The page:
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1999 | 51st Regular Session of the UN Sub-Commission on Human Rights (03 - 28 August 1999)

The situation of religious minorities in Pakistan and India

August 3 – 28, 1999
Palais des Nations, Geneva

Franciscans International and Dominicans for Justice and Peace remain concerned about discrimination and persecution on the basis of religion. We consider that the problem of religious intolerance is growing and is at the root of a number of conflicts and ongoing violence in many parts of the world. Religious minorities are increasingly the target of bigotry, which is often instigated by extremist forces.

In his report to the UN Commission on Human Rights (E/CN.4/1999/58), the Special Rapporteur on Religious Intolerance Mr. Abdelfattah Amor said that prevention could be ensured mainly through the establishment of a culture of tolerance, notably through education. He added that it is essential that special attention be given to traditional «mandate fulfillment» activities, namely, in most cases, follow-up action on human rights violations. However, in countries where religious discrimination permeates the laws and institutions including the educational system, where religious discrimination is systemic and endemic to every aspect of life for minorities, what is required is effective and concerted action on the part of the international community and the governments concerned to remedy the situation.


We have previously expressed concern about the situation of religious minorities in Pakistan. Our joint paper (E/CN.4/1999/NGO/31) presented jointly with the Commission of the Churches on International Affairs of the World Council of Churches and with organizations in Pakistan dealt mainly with the issues of the Blasphemy Laws and the Separate Electorates in Pakistan.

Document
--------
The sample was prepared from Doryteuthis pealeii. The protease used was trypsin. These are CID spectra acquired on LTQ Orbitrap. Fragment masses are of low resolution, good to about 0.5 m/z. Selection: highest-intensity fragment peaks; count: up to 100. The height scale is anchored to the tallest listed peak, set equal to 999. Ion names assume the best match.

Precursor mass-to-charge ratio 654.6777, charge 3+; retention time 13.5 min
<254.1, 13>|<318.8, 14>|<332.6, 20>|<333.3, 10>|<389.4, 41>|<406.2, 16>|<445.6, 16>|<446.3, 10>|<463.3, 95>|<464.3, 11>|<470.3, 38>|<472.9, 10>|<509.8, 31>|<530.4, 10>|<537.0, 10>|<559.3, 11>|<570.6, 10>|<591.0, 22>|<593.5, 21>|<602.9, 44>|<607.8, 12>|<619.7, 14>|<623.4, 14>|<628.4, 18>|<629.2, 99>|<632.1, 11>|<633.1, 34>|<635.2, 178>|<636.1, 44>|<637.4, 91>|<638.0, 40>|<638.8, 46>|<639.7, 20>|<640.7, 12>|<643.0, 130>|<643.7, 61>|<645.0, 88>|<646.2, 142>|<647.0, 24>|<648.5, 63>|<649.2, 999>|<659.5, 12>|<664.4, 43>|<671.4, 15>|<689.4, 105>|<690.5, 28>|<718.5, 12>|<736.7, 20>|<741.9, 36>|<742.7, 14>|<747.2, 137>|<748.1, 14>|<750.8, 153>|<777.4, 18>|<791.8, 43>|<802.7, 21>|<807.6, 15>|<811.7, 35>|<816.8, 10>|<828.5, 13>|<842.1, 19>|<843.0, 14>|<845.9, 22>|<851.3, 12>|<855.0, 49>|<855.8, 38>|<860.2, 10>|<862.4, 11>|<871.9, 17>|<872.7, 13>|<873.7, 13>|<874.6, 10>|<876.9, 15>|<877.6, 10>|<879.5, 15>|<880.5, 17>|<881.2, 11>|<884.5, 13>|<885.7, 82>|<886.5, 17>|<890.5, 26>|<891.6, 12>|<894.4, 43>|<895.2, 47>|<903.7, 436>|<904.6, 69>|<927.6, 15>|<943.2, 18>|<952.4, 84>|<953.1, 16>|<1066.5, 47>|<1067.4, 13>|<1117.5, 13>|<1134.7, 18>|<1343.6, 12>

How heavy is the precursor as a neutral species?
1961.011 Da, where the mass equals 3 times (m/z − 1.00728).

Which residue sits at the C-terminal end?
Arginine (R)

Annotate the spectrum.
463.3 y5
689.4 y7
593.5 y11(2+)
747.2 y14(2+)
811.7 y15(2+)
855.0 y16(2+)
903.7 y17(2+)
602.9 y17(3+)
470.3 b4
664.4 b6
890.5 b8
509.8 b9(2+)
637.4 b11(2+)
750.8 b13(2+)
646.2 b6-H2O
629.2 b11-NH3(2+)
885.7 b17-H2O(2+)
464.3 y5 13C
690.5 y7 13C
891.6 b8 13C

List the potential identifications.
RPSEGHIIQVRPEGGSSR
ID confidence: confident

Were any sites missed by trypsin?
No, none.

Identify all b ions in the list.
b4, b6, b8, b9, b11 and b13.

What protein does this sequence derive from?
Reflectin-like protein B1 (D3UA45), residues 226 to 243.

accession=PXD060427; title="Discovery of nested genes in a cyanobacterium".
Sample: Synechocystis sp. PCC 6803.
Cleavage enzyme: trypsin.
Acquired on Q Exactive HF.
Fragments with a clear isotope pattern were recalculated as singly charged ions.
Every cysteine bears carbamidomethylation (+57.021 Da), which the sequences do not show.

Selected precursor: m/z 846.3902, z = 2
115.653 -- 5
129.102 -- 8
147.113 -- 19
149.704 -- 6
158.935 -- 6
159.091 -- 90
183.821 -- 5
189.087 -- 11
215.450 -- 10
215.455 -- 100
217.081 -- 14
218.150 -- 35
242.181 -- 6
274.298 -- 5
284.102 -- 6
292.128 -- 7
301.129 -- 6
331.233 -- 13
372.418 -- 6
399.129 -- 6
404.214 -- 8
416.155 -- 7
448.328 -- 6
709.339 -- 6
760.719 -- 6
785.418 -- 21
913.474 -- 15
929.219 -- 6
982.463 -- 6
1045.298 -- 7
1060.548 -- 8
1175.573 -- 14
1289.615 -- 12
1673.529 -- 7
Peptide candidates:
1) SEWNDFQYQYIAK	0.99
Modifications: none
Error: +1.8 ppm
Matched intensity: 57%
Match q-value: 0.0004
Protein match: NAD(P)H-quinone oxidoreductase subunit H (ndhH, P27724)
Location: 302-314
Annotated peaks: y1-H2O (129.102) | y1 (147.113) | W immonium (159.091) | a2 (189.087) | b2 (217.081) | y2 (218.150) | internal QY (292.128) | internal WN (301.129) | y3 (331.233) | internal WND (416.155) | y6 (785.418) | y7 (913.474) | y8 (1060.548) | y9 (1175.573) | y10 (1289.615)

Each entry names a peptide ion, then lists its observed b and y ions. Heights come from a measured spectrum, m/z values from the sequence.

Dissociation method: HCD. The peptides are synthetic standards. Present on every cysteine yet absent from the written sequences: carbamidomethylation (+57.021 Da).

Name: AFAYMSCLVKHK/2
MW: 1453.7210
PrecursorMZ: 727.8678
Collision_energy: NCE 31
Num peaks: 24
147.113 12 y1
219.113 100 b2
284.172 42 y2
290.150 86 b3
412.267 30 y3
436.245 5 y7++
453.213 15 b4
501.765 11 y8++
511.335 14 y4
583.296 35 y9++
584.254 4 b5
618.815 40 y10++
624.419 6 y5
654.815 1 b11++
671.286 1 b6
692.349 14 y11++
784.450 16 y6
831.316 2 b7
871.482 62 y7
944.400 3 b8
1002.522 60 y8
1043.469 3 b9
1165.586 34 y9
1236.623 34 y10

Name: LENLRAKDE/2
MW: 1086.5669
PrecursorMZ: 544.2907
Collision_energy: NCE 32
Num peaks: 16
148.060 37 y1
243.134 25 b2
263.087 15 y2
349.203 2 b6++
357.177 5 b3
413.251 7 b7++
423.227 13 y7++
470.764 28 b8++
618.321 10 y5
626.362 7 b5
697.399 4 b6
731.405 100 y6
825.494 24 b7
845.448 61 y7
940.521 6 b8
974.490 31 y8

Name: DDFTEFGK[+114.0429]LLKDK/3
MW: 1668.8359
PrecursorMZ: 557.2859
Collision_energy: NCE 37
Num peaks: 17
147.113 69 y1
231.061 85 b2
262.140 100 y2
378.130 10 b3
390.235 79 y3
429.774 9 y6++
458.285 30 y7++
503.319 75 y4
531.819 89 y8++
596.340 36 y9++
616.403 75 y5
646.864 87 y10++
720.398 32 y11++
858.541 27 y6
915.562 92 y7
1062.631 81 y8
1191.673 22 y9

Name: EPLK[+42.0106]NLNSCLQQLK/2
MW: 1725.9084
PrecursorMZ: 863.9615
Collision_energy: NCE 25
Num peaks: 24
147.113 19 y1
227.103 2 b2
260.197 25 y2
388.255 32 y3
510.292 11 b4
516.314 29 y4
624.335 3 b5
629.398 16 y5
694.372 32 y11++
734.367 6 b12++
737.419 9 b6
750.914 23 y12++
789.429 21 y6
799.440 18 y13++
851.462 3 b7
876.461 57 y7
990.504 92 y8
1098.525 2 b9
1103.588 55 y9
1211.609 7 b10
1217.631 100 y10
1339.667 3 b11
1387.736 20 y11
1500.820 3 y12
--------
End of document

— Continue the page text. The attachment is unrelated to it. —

Blasphemy Laws

We believe that the «Blasphemy Laws» create division and conflict between different religious groups with tragic results in some cases. We consider that this law is in conflict with the 1992 Declaration of the Rights of Persons Belonging to National or Ethnic, Religious and Linguistic Minorities, and other human rights treaties. Article 1 of the Declaration states: «States shall protect the existence and the national, cultural, religious and linguistic identity of minorities within their respective territories and shall encourage conditions for promotion of that identity». We do not see separation and segregation as protective.

The «Blasphemy Law» in its present form has become a source of victimization and persecution of the minorities in the country. Minorities are suffering all forms of humiliation through false accusations under the Law. The definition of the term blasphemy is vague yet it carries a mandatory death sentence. Also there are serious problems with the mechanisms to implement this Law. In the present climate of hate, intolerance and violence in Pakistan, Blasphemy Laws have become a major tool in the hands of extremist elements to settle personal scores against religious minorities, particularly the Christians.

In a recent development the Prime Minister of Pakistan has approved procedural changes in the Blasphemy laws which are presently in draft stage. Under the changes, in order for the police to file cases, make arrests and conduct criminal investigations under the Blasphemy Laws, a six-member committee of inquiry would verify through a preliminary investigation that grounds for a case exist. The committee would be composed of: two noted religious leaders from the Christian community and two from the Muslim community, the deputy commissioner and senior police superintendent of the district. According to Christian leaders in Pakistan, this is a step in the right direction.